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In sheet music, is there a standardized notation that tells the pianist/keyboardist to fill in the chords below the specified top note?

EDIT: I was specifically asking about the top note. This is my attempt, although I think it kinda looks weird. Is there a better notation? And please don't say write "C(add2)" instead; there are instances where I need the top note to be, say, the major third in a maj7#11 chord.

example of notation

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    Chord symbols. See any lead sheet. – Dom Jan 29 '16 at 18:37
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    In addition to chord symbols, you could add rhythm slashes if you need to indicate the rhythm along with the melody but don't want to have to spell out a particular voicing. – Todd Wilcox Jan 29 '16 at 19:07
  • What do you mean the "top note" to tell the performer? – amalgamate Jan 29 '16 at 19:15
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    @amalgamate I'm pretty sure the asker is talking about the highest sounding note. – Todd Wilcox Jan 29 '16 at 20:13
  • @amalgamate I was asking a way to specify a specific voicing that has a specific highest sounding note. – krismath Jan 30 '16 at 4:15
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On the one hand, you of course have detailed voicings, where each part is written out exactly in the sheet music. On the other hand, as Dom has pointed out in comments, you have a "lead sheet" which is simply a written out melody, along with chord symbols written above. This mostly looks like what you wrote out, but without the rhythm slashes. Technically, I think this satisfies what you're asking for, since it includes melody (i.e. top note) along with the chord (and the bass note, if you use slash-chords). I'm not aware of any standard piano notation that falls somewhere in between these two extremes, such as including rhythm slashes or more detailed voicing information. For the most part, that can be improvised by the pianist.

Side note: as a church pianist of limited skill, this style of playing is actually how I end up playing a lot of music. Even though it's printed in a standard 4-part hymn book (SATB), I rarely play (or even read) the exact chord voicings that are given, but just read the melody, and "fill-in" the chord underneath (which I'm usually guessing from context, or memorizing during practice) using whatever voicing is most convenient at the moment.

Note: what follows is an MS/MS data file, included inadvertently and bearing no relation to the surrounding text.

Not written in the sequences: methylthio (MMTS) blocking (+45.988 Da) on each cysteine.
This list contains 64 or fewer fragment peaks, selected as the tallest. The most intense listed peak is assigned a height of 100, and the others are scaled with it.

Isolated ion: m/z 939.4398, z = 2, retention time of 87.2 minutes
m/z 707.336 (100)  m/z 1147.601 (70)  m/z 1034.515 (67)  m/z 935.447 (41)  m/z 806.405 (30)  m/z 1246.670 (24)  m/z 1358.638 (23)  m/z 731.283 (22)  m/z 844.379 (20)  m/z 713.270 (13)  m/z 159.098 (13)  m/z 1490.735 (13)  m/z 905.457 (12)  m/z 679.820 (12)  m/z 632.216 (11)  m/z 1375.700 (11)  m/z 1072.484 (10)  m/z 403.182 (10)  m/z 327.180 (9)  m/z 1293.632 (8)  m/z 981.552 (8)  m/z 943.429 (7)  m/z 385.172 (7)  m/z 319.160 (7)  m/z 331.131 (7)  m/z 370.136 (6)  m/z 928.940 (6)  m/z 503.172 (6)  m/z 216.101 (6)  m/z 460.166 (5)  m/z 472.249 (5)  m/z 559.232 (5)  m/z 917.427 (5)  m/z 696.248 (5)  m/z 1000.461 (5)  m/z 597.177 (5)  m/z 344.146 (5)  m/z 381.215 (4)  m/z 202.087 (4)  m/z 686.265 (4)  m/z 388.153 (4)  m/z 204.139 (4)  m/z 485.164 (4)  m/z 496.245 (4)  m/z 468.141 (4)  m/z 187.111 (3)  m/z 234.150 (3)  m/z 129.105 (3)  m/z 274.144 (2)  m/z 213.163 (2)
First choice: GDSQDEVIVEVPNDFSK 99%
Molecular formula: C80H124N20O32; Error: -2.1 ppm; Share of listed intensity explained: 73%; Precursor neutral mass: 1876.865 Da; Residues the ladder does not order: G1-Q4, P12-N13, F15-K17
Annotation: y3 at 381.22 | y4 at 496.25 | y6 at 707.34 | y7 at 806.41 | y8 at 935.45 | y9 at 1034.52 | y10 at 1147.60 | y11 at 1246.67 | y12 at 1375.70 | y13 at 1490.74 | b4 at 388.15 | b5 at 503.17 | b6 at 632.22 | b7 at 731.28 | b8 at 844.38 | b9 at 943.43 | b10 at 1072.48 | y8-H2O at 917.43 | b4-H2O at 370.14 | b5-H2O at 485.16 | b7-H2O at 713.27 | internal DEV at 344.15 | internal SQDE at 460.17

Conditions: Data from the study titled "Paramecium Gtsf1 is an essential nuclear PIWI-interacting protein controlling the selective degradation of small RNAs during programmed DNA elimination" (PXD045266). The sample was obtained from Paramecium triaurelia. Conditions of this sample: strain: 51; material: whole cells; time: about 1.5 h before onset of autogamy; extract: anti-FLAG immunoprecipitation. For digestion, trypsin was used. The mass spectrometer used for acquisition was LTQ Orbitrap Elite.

Edit to address comment:

sometimes I want the pianist to play only the melody and other times with chordal accompaniment with top line melody.

This made me think of Bach's Brandenberg Concerto #5. Here Bach wanted the harpsichord to alternate between playing improvised accompaniment (from a basso continuo line), and playing a specific solo part. In the scrolling score that I just linked, you can see that in the accompanying portion, he writes the instruction "accompagnamento" (meaning "accompaniment", according to Google), or just "accomp.", and then only notates the bass line with figures underneath -- the Baroque equivalent of a lead sheet. Then in the portions where he wishes the harpsichord to play a solo part, he writes out the parts in full, without the numbers.

You could do something similar. When you wish the piano to play the melody with chordal accompaniment, write the chord names above the sheet music, possibly with an instruction like "with accompaniment" or "with chords". Then when you wish the piano to switch to melody only, you have a couple possibilities. You could use "N.C." (meaning "no chord") in place of the regular chord symbols, which is a pretty standard practice. If there are actually are still chords (for the sake of another instrument, like a guitar) and you just want the piano to switch to melody only, you would have to give a more specific instruction. Something like "without accompaniment" or "piano plays melody only", followed by something like "piano resumes accompaniment" (or just "with accompaniment" again).

I'm tempted to mention the terms tasto solo and obbligato here, just for completeness, but I don't think either of them is quite what you're looking for. And besides, they're essentially obsolete terms now anyway, and would look very much out of place on a lead sheet.

  • I am actually searching for the notation 'in-between' that you have mentioned. The need arises because with the lead sheet notation, sometimes I want the pianist to play only the melody and other times with chordal accompaniment with top line melody. – krismath Feb 2 '16 at 1:31
  • @krismath I've edited my answer to address this case. Does this help? – Caleb Hines Feb 2 '16 at 2:09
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You can combine notes and chord slashes. From the Rocky Horror PC score:

8 bars from Rocky Horror

This way of notating also has the benefit that the player can still do something even if he doesn't know that much theory. You could do the same thing and just drop everything but the top note.

  • But I would need to spell the whole chord for the pianist in this case. Is there a way that doesn't require me to do so? – krismath Feb 2 '16 at 1:34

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